• Proposed
  • Under Assessment
  • VUPreliminary Assessed
  • 4Assessed
  • 5Published

Tyromyces amarus (Hedgc.) J. Lowe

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Scientific name
Tyromyces amarus
(Hedgc.) J. Lowe
Common names
Incense Cedar Polypore
IUCN Specialist Group
Mushroom, Bracket and Puffball
Assessment status
Preliminary Assessed
Preliminary Category
VU A2c+C1
Proposed by
Else Vellinga
Else Vellinga
Comments etc.
Patrick Leacock
Anders Dahlberg

Assessment Notes

I suggest A2c+C1


This fungus causes a brown pocket rot in living Calocedrus decurrens (Incense cedar) trees, and only fruits high up on old (> 200 years) trees. The tree host is restricted to the mountains of Oregon and California (USA) and the fungus is widespread through most of its range but is absent from the drier eastern part of the range. Its fruitbodies are rarely observed and collected, as they are short-lived, and grow high up in the tree. Over-harvesting of old trees, and the drought and consequent wildfires severely threaten the occurrence of mature individuals. Assessed as Vulnerable under criterion A2 (based on a severe reduction of the host trees of an age that supports fruitbody formation), and C1 (based on an estimated number of mature individuals, and a projected and continuing decline of the available host tree, with a decline of at least 10% over the coming 50 years (corresponding to 3 generations of Tyromyces amarus).

Taxonomic notes

The correct name for this species is Postia amara; it is also known as Oligoporus amarus.

Why suggested for a Global Red List Assessment?


Geographic range

Endemic to USA. Only occurring in the Sierra Nevada Mountains and Cascade Range in California, and Oregon, within the range of the host tree Calocedrus decurrens (Gilbertson & Ryvarden 1986), but lacking in the eastern and drier parts of its host tree´s distribution (Wagener & Bega 1958; Wood 2003).

Population and Trends

Tyromyces amarus is only found in the range of incense ceder (Calocedrus decurrens) and only fruits in mature over 200 year old trees. Old-growth forests with incense ceder have become very rare. Mycoportal only lists 75 voucher specimens from around 30 collecting events (mycoportal.org, Feb 2018), this is extremely low for an easy to recognize polypore species. There are only 5 observations in the last 10 years posted on Mushroom Observer (mushroomobserver.org, Feb 2018). Tyromyces amarus is estimated to be present on less than 5000 trees, corrsponding to less than 10 000 mature individuals (cf. Dahlberg & Mueller, 2011). The total population is estimated to be less than Mycelial occurrence is often observed as pocket rots in felled trees, but mature, reproducing specimens are very rare. It is apparently a rare fungus which have significantly been affected about declining number of old insense cedars, a decline that is ongoing. Three generations of T. amarus is considered to correspond to 50 years (cf. Dahlberg & Mueller, 2011). The past decline of mature old incense ceder is estimated to exceed 30%. The future decline is projected to exceed 10% in the coming 50 years.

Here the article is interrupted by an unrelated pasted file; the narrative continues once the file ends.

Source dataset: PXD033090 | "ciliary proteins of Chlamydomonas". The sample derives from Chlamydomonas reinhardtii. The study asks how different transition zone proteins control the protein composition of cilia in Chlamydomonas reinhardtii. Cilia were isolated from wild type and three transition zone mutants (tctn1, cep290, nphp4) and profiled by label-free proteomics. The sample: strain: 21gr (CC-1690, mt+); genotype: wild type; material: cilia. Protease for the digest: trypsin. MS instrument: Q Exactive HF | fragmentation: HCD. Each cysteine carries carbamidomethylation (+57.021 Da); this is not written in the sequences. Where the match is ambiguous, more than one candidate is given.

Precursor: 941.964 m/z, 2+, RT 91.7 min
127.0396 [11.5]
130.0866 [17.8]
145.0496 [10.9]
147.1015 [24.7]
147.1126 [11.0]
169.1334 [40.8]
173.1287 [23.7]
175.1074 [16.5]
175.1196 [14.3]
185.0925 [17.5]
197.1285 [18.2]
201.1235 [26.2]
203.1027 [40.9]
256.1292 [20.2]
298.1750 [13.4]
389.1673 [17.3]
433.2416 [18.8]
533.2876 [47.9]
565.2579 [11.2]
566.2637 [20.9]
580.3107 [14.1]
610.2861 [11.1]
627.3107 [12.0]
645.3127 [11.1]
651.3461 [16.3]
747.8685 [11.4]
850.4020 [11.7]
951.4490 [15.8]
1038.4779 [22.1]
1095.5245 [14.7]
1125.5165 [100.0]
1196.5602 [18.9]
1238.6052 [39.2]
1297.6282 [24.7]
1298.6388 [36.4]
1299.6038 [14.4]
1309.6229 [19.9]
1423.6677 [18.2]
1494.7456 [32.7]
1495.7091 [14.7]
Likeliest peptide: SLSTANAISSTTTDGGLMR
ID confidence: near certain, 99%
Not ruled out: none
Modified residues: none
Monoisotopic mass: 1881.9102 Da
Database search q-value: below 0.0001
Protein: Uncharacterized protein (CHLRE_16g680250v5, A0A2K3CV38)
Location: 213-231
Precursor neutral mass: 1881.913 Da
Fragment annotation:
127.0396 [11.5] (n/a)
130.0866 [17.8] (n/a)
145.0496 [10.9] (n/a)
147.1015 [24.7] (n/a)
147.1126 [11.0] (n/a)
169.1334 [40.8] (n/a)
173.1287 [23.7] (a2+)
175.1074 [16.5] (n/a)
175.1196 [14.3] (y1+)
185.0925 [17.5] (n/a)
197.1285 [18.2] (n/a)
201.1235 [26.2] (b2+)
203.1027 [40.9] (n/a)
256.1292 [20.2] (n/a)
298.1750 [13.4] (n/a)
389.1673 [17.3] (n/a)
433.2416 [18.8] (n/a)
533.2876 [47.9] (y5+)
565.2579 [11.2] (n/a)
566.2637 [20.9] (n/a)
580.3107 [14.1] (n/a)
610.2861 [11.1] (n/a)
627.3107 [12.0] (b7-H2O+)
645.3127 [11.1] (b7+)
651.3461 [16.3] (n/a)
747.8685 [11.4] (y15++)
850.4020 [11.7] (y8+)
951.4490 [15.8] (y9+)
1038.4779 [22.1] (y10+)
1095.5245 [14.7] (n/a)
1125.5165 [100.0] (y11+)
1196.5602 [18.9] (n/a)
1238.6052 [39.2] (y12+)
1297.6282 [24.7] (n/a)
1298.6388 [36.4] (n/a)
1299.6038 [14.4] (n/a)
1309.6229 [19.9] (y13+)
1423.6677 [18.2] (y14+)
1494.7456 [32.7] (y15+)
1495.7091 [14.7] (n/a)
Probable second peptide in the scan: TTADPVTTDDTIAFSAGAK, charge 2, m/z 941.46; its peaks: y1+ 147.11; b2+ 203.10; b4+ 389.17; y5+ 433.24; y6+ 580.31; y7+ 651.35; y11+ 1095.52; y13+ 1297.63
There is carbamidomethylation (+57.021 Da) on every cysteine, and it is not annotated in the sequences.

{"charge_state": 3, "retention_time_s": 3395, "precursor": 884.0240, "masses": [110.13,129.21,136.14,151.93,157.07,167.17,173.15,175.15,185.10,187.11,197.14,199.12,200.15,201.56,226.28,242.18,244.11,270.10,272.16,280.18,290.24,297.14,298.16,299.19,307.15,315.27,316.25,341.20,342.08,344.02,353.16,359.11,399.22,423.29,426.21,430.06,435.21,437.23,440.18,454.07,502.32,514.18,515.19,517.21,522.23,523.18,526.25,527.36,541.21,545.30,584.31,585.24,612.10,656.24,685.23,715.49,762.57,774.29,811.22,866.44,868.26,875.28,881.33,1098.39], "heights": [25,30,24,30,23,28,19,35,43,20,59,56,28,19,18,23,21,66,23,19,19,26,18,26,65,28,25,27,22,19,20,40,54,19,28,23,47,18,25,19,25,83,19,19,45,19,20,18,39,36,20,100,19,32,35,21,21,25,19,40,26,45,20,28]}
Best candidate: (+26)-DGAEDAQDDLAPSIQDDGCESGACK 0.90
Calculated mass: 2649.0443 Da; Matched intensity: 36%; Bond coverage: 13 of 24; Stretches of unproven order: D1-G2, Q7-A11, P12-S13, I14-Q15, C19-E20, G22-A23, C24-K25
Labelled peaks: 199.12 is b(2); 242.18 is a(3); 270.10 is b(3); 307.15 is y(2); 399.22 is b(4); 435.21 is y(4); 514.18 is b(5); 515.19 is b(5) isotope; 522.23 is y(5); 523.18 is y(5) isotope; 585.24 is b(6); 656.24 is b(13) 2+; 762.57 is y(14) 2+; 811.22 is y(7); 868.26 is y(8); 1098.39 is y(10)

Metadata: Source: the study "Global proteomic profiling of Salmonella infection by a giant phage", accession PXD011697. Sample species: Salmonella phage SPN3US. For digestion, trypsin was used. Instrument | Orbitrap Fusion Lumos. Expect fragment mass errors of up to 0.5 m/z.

Population Trend:

Habitat and Ecology

Tyromyces amarus cause pocket brown rot in living Calocedrus decurrens (incense cedar) trees of more than 100 years old (Wood et al. 2003). It occur in the mountains of Oregon and California, on Calocedrus decurrens, though the tree species is more widely distributed (see http://www.fs.fed.us/database/feis/plants/tree/caldec/all.html#DISTRIBUTION AND OCCURRENCE). Fruiting high up in trees that are over 200 years old, and trees that are less than 150 years old are in general free of the fungus (Wood et al. 2003). The fruitbodies are annual conks, and they decay during the winter.

Temperate Forest


The species is widespread and is commonly seen as a pocket brown rot in felled tree, but it fruits rarely, as it needs old trees (> 200 years old). Logging of incense cedar (high value timber resource), and habitat loss due to climate change, drought, combined with insect infestations, and forest fires are the main threats. Incense cedars that are infected by the species loose their commercial value (Boyce 1920), and logging of trees less than 100 years old is practice, which means that the number of old trees that can harbour the mature specimens of the fungus are rare and have become rare because of the logging of old-growth forests. Forest fires have increased in intensity and scope in the period after 2000 in comparison with the years before that (see e.g. https://en.wikipedia.org/wiki/List_of_California_wildfires), after years of fire suppression (North 2012). Older trees of incense cedar are increasingly absent, so the occurrence of mature individuals will continue to decrease significantly.

Unintentional effects (species being assessed is not the target)Unintentional effects: large scale (species being assessed is not the target) [harvest]Increase in fire frequency/intensityProblematic native species/diseasesDroughts

Conservation Actions

Restriction of logging of old-growth forests. Forest fire mitigation measures to prevent massive raging wild fires. Trees of less than 200 years old should not be logged when the fungus is present in them, but left to age so that the fungus can fruit.

Site/area protectionSite/area managementAwareness & communications

Research needed

Use and Trade


Boyce, J.S., 1920. The dry-rot of incense cedar. USDA Bulletin 871 (http://www.fs.fed.us/psw/publications/documents/usda_series/usda_bull871.pdf).
Gilbertson R.L. & L. Ryvarden, 1986. North American Polypores II. Fungiflora, Oslo, Norway
North, M., 2012. Managing Sierra Nevada Forests. PSW-GTR 237.
Wagener, W.W. & R.V. Bega, 1958. Heart-rots of Incense Cedar. Forest Pest Leaflet 30.
Wood D.L., T.L. Koerber & R.F. Scharp, 2003. Pests of the native California conifers. University of California Press.

Country occurrence

Regional Population and Trends

Country Trend Redlisted